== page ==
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Prognosis palliative care study, palliative prognostic index, palliative prognostic score and objective prognostic score in advanced cancer: a prospective comparison
  1. Seung Hun Lee1,2,3,
  2. Jeong Gyu Lee1,2,3,
  3. Young Jin Choi4,
  4. Young Mi Seol4,
  5. Hyojeong Kim4,
  6. Yun Jin Kim1,3,
  7. Yu Hyeon Yi1,3,
  8. Young Jin Tak1,3,
  9. Gyu Lee Kim1,
  10. Young Jin Ra1,
  11. Sang Yeoup Lee3,5,6,
  12. Young Hye Cho3,5,
  13. Eun Ju Park3,5,
  14. Youngin Lee5,
  15. Jungin Choi5,
  16. Sae Rom Lee5,
  17. Ryuk Jun Kwon5 and
  18. Soo Min Son5
  1. 1Family Medicine, Pusan National University Hospital, Busan, Korea (the Republic of)
  2. 2Biomedical Research Institute, Pusan National University Hospital, Busan, Korea (the Republic of)
  3. 3Department of Family Medicine, Pusan National University School of Medicine, Busan, Korea (the Republic of)
  4. 4Division of Hemato-oncology, Department of Internal Medicine, Pusan National University School of Medicine, Busan, Korea (the Republic of)
  5. 5Department of Family Medicine, Pusan National University Yangsan Hospital, Yangsan, Korea (the Republic of)
  6. 6Department of Medical Education, Pusan National University School of Medicine, Yangsan, Korea (the Republic of)
  1. Correspondence to Professor Jeong Gyu Lee, Department of Family Medicine, Pusan National University Hospital, 49241 Busan, Korea (the Republic of); eltidine{at}hanmail.net

Abstract

Background Predicting how long a patient with far advanced cancer has to live is a significant part of hospice and palliative care. Various prognostic models have been developed, but have not been fully compared in South Korea.

Objectives We aimed to compare the accuracy of the Prognosis in Palliative Care Study (PiPS), Palliative Prognostic Index (PPI), Palliative Prognostic Score (PaP) and Objective Prognostic Score (OPS) for patients with far advanced cancer in a palliative care unit in South Korea.

Methods This prospective study included patients with far advanced cancer who were admitted to a single palliative care unit at the National University Hospital. Variables for calculating the prognostic models were recorded by a palliative care physician. The survival rate was estimated using the Kaplan-Meier method. The sensitivity, specificity, positive predictive value and negative predictive value of each model were calculated.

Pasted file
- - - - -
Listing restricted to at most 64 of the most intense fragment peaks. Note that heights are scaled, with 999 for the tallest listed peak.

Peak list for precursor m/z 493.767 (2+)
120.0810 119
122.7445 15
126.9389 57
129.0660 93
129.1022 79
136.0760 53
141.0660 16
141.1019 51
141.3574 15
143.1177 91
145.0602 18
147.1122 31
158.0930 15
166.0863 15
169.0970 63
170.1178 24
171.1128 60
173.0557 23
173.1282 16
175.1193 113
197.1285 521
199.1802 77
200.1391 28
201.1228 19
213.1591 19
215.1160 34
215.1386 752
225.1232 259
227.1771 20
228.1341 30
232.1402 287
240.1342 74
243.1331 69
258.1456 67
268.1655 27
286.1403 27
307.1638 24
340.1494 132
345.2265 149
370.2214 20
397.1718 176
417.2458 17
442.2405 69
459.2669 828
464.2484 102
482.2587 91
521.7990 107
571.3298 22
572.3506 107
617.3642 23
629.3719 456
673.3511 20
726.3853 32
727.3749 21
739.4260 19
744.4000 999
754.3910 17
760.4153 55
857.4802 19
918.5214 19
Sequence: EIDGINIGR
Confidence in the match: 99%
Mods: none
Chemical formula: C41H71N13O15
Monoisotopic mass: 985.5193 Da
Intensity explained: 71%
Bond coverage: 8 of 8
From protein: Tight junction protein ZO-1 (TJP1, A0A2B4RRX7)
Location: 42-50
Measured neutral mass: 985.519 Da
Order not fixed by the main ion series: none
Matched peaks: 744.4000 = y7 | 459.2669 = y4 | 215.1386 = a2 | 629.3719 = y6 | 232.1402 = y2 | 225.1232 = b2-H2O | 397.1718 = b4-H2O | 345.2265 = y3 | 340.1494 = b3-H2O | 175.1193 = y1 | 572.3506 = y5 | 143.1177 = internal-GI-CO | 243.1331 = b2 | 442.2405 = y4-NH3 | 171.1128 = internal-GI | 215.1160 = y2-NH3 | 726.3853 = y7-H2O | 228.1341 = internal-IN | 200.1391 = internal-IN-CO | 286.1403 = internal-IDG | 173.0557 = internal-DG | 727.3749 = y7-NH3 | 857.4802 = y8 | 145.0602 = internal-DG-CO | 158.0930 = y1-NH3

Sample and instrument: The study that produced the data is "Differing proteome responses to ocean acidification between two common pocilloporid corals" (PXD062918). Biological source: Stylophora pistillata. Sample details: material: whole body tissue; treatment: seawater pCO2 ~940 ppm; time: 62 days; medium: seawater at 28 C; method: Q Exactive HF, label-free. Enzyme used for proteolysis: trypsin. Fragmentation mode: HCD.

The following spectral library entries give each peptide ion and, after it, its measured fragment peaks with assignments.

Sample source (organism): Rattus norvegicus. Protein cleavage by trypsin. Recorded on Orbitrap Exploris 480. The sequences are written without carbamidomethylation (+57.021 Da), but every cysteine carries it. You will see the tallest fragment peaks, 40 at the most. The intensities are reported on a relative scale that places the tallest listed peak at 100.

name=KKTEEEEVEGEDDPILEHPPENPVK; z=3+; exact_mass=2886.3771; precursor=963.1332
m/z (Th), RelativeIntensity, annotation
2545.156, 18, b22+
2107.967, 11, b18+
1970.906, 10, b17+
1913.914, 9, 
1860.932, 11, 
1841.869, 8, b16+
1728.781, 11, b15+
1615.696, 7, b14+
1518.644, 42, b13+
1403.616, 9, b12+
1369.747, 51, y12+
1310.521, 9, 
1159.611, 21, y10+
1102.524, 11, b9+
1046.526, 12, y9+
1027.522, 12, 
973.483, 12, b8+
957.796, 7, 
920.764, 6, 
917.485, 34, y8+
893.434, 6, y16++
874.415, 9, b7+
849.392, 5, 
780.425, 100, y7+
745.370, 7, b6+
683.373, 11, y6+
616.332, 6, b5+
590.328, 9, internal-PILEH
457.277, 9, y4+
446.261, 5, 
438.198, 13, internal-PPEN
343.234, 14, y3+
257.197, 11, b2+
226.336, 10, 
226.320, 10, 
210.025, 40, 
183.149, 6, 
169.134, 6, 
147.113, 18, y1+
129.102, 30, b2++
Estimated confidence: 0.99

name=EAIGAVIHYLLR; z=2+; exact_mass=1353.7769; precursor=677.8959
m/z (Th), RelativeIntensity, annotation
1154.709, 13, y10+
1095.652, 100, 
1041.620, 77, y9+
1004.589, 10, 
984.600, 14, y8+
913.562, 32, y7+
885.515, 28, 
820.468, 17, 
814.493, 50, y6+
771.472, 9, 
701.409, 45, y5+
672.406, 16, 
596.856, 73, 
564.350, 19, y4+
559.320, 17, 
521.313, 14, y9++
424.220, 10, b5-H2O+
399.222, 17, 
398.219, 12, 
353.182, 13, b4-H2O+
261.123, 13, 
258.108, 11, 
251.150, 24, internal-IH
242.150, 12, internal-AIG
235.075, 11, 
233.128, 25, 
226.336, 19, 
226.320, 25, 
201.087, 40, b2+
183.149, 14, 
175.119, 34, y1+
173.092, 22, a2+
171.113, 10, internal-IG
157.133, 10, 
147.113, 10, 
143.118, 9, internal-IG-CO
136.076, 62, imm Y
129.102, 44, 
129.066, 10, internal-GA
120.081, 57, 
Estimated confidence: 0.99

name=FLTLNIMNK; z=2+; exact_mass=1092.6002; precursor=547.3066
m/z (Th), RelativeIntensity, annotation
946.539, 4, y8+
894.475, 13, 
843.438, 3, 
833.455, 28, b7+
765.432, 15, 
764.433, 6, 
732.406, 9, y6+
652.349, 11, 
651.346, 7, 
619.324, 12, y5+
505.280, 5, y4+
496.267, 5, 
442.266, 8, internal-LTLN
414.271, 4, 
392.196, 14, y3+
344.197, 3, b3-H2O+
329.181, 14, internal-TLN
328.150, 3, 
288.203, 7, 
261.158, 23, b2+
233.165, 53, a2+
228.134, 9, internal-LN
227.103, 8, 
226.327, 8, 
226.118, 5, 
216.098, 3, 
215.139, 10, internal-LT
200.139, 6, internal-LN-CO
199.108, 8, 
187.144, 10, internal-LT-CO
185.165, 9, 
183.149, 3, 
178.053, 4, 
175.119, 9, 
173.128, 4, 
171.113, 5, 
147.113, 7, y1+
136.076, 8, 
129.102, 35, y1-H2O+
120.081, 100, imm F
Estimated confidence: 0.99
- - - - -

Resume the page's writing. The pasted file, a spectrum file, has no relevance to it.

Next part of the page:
Results A total of 160 patients participated. There was a significant difference in survival rates across all groups, each categorised through the five prognostic models. The overall accuracy (OA) of the prognostic models ranged between 54.5% and 77.6%. The OA of clinicians’ predictions of survival ranged between 61.9% and 81.3%.

Conclusion The PiPS, PPI, PaP and OPS were successfully validated in a palliative care unit of South Korea. There was no difference in accuracy between the prognostic models, and OA tended to be lower than in previous studies.

  • hospice care
  • clinical assessment
  • clinical decisions
  • communication
  • end of life care
  • terminal care

Data availability statement

No data are available. All data will be deleted after the study is completed according to the direction of the Research Ethics Committee of Pusan National University Hospital.

http://creativecommons.org/licenses/by-nc/4.0/

This is an open access article distributed in accordance with the Creative Commons Attribution Non Commercial (CC BY-NC 4.0) license, which permits others to distribute, remix, adapt, build upon this work non-commercially, and license their derivative works on different terms, provided the original work is properly cited, appropriate credit is given, any changes made indicated, and the use is non-commercial. See: http://creativecommons.org/licenses/by-nc/4.0/.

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Data availability statement

No data are available. All data will be deleted after the study is completed according to the direction of the Research Ethics Committee of Pusan National University Hospital.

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Footnotes

  • Contributors We certify that no portion of this manuscript has been previously published, and we agree to transfer copyright to BMJ Supportive & Palliative Care in the event that this manuscript is accepted for publication. None of all of authors had a personal or financial conflict of interest.

  • Funding The authors have not declared a specific grant for this research from any funding agency in the public, commercial or not-for-profit sectors.

  • Competing interests None declared.

  • Provenance and peer review Not commissioned; externally peer reviewed.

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